An AI company has set out plans to pay developers up to £135,000 each as part of an ambitious programme to expand its Edinburgh operations.

Startup Tomoro will create 20 Scottish AI roles in the next 12 months as it seeks to develop its custom AI agent technology.

The firm, which works in alliance with ChatGPT creator OpenAI and recently announced a partnership with NIVIDIA, is investing £4 million to scale up its operations in the next three years.

The company also recently claimed that AI will transform productivity to such an extent that a 3-day working week, with no loss of employee income, will be possible within five years. 

Ed Broussard, managing director at Tomoro, said: “Tomoro is focused on helping our clients reinvent their businesses through deeply embedded AI. We’re already working on some of the most ambitious AI projects in the world from our London office and believe the talent, ecosystem and ambition to push the boundaries in Scotland is just as strong.

“We see this investment in Scotland as a great opportunity to accelerate our growth and become an active part of one of the most thriving data and AI centres in Europe.”

Unlike automation, custom AI agents are designed to be self-sufficient in understanding requests, gathering the right data, making decisions and performing, or initiating, action, added Broussard.

They can be used to perform specialist sets of business activities and can think, reason, make decisions and take actions much like a human or a group of humans would.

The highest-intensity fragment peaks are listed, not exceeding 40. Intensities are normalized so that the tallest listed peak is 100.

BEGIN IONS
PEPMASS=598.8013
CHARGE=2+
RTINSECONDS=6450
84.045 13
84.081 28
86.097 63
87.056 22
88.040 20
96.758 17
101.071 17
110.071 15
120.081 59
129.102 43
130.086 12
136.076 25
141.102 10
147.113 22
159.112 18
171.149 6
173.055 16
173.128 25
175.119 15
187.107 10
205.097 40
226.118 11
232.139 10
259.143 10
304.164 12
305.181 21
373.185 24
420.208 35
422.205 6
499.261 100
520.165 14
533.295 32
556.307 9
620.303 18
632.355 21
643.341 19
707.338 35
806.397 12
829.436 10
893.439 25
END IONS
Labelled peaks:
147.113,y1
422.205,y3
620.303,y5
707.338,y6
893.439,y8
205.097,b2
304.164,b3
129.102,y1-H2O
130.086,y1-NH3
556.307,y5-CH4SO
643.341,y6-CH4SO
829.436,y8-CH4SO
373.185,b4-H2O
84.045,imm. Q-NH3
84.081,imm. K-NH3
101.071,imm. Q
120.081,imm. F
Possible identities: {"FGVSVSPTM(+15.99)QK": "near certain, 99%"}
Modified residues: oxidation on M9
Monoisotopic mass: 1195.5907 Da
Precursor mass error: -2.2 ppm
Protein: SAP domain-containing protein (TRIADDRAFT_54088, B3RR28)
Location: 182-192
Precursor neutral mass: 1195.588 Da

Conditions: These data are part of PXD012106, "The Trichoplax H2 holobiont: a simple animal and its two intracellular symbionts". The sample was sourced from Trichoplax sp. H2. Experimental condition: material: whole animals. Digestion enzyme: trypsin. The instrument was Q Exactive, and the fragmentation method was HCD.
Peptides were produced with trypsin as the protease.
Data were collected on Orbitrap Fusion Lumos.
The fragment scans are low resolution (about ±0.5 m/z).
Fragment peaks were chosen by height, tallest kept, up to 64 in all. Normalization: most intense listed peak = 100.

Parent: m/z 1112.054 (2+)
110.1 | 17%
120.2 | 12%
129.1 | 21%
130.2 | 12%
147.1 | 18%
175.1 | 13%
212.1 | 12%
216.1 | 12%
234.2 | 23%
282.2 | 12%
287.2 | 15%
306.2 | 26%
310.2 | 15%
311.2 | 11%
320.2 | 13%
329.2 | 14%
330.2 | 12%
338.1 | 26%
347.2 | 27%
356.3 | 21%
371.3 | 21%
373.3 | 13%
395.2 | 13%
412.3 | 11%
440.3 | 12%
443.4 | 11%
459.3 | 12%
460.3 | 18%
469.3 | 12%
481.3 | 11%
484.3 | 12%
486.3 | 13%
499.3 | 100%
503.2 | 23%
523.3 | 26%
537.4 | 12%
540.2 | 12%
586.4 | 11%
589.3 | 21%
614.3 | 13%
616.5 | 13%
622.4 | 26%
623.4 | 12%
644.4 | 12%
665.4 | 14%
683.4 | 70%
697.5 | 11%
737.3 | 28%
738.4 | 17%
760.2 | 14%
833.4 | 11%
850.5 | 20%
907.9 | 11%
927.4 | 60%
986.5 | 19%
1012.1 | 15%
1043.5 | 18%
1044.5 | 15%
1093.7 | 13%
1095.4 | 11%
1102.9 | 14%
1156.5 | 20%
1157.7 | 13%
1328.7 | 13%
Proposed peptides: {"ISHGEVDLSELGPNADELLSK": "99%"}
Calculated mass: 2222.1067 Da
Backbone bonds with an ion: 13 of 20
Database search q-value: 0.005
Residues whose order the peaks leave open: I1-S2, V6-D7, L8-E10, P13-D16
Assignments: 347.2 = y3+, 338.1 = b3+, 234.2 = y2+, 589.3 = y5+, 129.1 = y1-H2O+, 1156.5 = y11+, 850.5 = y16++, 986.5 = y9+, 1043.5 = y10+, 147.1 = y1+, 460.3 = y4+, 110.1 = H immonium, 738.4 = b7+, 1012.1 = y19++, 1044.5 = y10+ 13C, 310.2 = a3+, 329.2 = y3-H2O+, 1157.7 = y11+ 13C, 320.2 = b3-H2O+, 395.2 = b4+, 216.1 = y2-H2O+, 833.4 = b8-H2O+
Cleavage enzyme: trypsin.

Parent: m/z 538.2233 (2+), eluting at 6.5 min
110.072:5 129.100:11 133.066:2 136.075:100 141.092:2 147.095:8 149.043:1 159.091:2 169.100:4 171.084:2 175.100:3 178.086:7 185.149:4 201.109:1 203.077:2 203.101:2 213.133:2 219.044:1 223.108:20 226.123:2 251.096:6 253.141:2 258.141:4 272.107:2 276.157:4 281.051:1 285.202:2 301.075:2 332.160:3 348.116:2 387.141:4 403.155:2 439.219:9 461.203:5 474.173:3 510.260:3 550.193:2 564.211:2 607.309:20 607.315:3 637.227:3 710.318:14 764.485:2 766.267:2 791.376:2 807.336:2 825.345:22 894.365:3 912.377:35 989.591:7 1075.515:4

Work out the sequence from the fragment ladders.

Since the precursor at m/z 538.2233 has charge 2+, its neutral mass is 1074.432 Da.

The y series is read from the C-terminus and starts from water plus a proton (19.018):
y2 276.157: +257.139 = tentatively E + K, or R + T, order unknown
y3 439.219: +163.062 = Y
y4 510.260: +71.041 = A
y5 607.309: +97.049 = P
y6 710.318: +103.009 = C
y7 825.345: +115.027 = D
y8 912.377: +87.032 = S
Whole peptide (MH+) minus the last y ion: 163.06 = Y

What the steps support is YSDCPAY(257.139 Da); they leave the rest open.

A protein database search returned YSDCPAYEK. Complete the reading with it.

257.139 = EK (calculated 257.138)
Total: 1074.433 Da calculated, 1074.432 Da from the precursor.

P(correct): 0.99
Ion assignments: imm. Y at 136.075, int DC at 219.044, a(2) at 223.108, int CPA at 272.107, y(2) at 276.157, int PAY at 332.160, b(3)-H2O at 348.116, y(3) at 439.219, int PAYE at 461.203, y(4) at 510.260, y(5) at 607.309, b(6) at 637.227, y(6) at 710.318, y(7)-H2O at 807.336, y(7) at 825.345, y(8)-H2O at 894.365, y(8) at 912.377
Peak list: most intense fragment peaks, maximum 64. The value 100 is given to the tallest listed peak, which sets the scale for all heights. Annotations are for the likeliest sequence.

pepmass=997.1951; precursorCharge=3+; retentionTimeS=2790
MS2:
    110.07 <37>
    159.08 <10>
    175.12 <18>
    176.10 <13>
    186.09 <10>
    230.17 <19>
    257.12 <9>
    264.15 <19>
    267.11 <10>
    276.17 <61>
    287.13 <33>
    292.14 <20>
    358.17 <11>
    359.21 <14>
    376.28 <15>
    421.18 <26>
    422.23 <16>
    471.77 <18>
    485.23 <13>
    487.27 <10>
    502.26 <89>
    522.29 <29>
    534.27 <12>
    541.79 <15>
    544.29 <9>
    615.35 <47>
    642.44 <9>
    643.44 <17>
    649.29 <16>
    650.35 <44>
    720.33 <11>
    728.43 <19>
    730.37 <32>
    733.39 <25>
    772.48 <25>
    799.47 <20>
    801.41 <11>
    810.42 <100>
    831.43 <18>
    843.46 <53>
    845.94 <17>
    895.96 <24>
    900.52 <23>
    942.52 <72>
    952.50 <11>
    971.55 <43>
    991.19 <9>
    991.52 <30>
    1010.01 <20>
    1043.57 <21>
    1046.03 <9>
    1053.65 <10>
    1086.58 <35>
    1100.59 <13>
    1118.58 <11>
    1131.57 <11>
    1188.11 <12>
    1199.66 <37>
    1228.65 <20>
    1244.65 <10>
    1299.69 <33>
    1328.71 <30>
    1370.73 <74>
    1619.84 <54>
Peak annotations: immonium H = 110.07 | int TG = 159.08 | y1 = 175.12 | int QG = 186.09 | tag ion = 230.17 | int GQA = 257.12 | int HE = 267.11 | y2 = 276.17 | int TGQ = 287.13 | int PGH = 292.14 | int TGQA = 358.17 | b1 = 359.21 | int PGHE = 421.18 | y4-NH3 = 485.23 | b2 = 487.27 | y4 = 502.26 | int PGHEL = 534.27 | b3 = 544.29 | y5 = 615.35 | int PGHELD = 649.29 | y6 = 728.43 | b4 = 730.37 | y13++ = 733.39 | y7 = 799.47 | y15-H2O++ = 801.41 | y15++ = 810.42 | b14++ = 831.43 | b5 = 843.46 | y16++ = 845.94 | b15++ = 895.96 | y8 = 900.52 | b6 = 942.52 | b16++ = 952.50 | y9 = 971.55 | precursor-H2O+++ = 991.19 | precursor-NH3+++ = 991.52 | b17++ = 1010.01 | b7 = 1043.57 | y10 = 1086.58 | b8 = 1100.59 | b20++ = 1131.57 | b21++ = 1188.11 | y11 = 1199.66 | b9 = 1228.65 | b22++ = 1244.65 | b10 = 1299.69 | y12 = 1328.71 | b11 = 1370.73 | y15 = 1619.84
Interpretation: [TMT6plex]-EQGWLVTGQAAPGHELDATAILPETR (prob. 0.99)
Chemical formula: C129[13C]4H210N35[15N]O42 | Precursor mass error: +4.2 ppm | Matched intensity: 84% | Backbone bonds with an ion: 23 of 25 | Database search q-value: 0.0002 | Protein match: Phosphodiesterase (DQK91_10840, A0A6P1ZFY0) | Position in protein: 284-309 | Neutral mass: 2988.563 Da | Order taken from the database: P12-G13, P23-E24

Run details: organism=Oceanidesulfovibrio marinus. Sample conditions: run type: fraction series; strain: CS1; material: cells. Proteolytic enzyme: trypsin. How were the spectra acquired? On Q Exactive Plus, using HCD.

He added: “For example, it act as a customer service representative, or a tax expert, or a research assistant, or even a graphic designer focused on creating materials for a specific brand.”

Broussard added his company ensures maximum AI safety.

“The key here is that it’s not one big AI black box and we just hope the output is correct,” he said. “For each application we look at the different risk elements and put controls around each element. This allows us to control the knowledge an agent utilises, how it reasons, and to make sure it can explain its decisions back to us and reference the documents it uses.”

Broussard has a history of bringing AI jobs to Scotland – having made a similar investment with Mudano, the last business he co-founded. In 2018, he established an AI research and development (R&D) department in Edinburgh for Mudano which subsequently grew to become a financial services data and AI consultancy before being acquired by Accenture in 2020. 

Les Bayne, chairman at The Datalab, Scotland’s Innovation Centre for Data and AI, said: “To have one of Europe’s most exciting AI start-ups make such a significant investment in Scotland is an exciting moment for the Scottish data and AI community and demonstrates the world-leading role Scotland can play in the AI revolution.”

Tomoro works with large enterprises across financial services, energy, media, Telco and other industries to help them embrace AI to drive new revenue and reduce their cost base though custom-built AI Agents. Broussard said he hopes to apply the technology in public sector technology procurements, as well, in the coming years.

The new roles will cover all levels from graduates to experienced AI engineers. The jobs created include AI engineers, AI solution architects and AI consultants. Individuals will work to design, build and deploy AI applications, working with large language models and organisational datasets and knowledge. Teams will be hybrid, based across Scotland and employees will also be working on-site with clients.